A Patents Inherently Involve Technical and Difficult Concepts 27

B Patent Juries Do Their Job Well 30

V The Takeaway 31

A The Busy Future of Patent Jury Trials 31

B Your Patent Persuasion Challenge 32

Chapter 2 Judicial Persuasion in the Markman Process 35

I Our Research in Patent Litigation with Judges 36

A Comparing Judges to Juries 36

II Persuasion in the Claim Construction Process 41

A Persuasion in Claim Construction Briefing 41

B Persuasion in Markman Hearing 54

Chapter 3 Jury Selection in Patent Litigation 69

I Identify Your Opponent's Stronger Case 71

A Understand the Risky Juror Tension 71

B The High-Risk Juror Profile Prioritizes Risk 79

II Develop a High-Risk Jury Profile 82

A High-Risk Jurors for Patentee Plaintiffs 82

B High-Risk Jurors for Accused Infringers 88

C The Importance of Jury Leadership 96

III Make the Most of Judge-Conducted Oral Voir Dire and Supplemental Juror Questionnaires 97

A Sample Motion for Supplemental Juror Questionnaire 98

B Basic Juror Questionnaire Elements 99

C Juror Questionnaire Elements for Patent Plaintiffs 99

D Juror Questionnaire Elements for Accused Infringers 100

IV Deliver an Effective Three-Part Oral Voir Dire 100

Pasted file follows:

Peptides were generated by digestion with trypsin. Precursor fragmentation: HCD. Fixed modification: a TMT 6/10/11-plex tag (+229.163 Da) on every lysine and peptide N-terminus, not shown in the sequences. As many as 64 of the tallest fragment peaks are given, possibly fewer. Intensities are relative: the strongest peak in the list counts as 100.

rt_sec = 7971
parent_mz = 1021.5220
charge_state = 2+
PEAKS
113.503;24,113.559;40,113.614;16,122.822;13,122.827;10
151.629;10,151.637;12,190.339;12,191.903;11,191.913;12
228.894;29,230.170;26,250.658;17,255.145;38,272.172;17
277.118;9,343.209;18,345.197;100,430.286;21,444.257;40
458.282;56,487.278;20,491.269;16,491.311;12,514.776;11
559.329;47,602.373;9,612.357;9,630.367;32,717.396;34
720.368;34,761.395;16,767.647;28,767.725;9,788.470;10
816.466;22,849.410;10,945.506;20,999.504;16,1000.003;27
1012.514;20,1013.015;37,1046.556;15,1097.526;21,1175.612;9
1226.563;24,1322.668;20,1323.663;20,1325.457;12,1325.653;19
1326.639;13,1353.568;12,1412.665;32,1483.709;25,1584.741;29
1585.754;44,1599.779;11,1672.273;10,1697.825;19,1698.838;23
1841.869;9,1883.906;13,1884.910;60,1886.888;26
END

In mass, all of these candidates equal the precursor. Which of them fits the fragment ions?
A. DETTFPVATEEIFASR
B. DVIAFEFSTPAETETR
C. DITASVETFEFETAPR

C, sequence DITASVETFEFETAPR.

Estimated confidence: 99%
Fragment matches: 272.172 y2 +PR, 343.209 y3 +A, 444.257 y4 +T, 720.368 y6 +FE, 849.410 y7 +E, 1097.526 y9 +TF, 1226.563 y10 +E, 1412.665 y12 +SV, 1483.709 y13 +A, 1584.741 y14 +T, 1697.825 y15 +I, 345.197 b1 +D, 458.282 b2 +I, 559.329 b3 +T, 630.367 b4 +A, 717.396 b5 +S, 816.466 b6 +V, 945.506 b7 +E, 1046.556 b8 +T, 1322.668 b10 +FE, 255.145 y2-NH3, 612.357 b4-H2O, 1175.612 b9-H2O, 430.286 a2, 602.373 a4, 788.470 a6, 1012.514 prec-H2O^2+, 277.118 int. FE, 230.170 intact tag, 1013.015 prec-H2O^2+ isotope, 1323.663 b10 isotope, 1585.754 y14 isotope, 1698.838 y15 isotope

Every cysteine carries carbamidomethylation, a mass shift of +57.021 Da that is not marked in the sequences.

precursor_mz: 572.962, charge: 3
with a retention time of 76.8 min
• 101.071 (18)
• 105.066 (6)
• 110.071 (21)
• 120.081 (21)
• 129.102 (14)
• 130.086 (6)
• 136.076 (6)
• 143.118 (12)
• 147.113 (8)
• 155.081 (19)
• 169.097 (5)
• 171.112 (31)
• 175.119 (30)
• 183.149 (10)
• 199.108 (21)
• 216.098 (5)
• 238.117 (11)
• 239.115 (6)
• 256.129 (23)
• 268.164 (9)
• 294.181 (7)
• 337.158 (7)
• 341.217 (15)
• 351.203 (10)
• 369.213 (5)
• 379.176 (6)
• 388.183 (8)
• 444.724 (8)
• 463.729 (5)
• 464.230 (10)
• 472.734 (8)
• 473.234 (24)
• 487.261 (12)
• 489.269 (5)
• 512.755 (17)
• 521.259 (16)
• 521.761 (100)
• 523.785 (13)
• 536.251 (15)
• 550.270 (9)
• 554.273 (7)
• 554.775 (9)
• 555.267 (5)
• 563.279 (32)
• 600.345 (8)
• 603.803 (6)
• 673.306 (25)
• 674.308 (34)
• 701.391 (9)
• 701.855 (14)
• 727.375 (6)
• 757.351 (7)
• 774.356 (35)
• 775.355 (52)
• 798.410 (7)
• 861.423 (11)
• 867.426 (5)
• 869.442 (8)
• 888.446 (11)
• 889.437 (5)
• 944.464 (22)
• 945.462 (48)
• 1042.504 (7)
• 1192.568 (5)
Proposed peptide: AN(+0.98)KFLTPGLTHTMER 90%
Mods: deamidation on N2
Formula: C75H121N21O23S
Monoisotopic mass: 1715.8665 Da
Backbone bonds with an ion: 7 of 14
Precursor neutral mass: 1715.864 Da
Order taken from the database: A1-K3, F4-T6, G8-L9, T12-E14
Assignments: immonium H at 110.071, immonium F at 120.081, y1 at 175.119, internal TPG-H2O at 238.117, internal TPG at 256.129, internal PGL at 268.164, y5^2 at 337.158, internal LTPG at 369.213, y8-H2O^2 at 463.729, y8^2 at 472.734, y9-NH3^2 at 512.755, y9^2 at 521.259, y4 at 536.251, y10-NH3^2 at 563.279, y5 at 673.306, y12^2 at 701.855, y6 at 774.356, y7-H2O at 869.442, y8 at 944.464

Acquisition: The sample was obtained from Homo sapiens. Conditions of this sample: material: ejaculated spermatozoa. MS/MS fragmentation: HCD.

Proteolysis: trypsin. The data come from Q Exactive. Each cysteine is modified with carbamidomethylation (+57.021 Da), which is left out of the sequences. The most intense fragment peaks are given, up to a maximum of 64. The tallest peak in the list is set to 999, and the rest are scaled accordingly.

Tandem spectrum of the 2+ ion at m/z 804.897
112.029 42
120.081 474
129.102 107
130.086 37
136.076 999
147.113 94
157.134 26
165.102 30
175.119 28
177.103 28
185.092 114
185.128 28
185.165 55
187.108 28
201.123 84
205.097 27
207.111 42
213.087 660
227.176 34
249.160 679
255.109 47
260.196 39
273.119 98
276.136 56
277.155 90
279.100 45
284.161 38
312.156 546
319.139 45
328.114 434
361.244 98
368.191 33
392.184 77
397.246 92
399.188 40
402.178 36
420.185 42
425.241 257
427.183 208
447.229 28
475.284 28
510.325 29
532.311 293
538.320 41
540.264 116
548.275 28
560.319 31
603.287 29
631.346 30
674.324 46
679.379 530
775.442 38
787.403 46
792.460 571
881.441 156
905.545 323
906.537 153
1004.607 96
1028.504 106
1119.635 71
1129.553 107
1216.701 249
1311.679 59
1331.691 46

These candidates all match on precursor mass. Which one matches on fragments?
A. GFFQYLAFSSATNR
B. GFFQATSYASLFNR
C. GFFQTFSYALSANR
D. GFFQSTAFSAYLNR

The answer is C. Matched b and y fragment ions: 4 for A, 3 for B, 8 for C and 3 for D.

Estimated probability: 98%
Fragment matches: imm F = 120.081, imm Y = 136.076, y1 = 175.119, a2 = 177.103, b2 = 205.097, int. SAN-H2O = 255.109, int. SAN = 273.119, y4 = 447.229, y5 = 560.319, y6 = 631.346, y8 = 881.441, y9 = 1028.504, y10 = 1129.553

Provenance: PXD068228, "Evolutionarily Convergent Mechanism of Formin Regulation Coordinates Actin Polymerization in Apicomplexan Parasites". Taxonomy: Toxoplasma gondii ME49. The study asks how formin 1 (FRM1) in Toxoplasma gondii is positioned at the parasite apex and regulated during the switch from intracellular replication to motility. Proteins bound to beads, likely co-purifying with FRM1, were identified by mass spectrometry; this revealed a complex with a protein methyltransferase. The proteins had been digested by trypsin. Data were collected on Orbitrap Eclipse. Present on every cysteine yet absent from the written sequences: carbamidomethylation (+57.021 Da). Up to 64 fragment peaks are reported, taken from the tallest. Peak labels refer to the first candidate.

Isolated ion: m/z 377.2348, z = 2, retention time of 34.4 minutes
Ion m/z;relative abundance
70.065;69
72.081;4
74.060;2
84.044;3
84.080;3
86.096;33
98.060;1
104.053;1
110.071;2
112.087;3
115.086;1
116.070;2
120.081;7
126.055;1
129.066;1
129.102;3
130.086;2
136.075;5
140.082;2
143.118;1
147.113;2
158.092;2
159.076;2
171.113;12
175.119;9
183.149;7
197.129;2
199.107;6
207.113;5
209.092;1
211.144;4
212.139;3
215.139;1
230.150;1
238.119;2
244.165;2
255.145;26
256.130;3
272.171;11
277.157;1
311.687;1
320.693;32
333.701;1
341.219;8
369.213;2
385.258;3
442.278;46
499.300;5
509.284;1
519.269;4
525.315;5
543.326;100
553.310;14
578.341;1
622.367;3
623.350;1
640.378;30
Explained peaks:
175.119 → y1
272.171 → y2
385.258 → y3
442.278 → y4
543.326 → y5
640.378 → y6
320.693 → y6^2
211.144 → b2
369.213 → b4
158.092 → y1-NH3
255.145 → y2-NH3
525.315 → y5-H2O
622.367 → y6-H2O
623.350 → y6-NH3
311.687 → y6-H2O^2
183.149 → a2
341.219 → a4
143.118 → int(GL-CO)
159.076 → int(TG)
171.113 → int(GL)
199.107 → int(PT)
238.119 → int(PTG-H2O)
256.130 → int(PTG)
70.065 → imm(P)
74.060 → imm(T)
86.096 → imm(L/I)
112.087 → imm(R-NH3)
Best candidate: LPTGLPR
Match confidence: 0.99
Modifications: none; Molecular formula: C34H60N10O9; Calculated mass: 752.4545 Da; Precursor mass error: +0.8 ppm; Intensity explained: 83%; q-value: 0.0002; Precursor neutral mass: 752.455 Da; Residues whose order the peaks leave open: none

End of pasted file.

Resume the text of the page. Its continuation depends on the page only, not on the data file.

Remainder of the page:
A Judge-Conducted Oral Voir Dire 100

B Three-Part Attorney-Conducted Oral Voir Dire 104

C Sample Oral Voir Dire Questions for Patent Plaintiffs 107

Chapter 4 Patent Infringement 119

I Patent Infringement and the Jury 119

A Presumption of the Patent Office's Credibility and Enforcement Authority 120

B The (Sometimes Fleeting) Celebrity Status of the Inventor 120

C Party Behavior Predominates 121

D The Effect of the Patented Technology on Jurors' Lives 122

E The Lack of an Ability to Make the Case Facts Fit the Verdict Form 122

F The Need for a Compelling Infringement Story 124

G Jurors' Predominant Focus on First to File 125

H Jurors' Struggle with the Lack of a Requirement to Prove Intentional Copying 126

I Your Judgment Regarding What Not to Teach in Your Case 127

II Persuasion for the Patent Infringement Plaintiff 127

A Choosing the Right Infringement Theme 127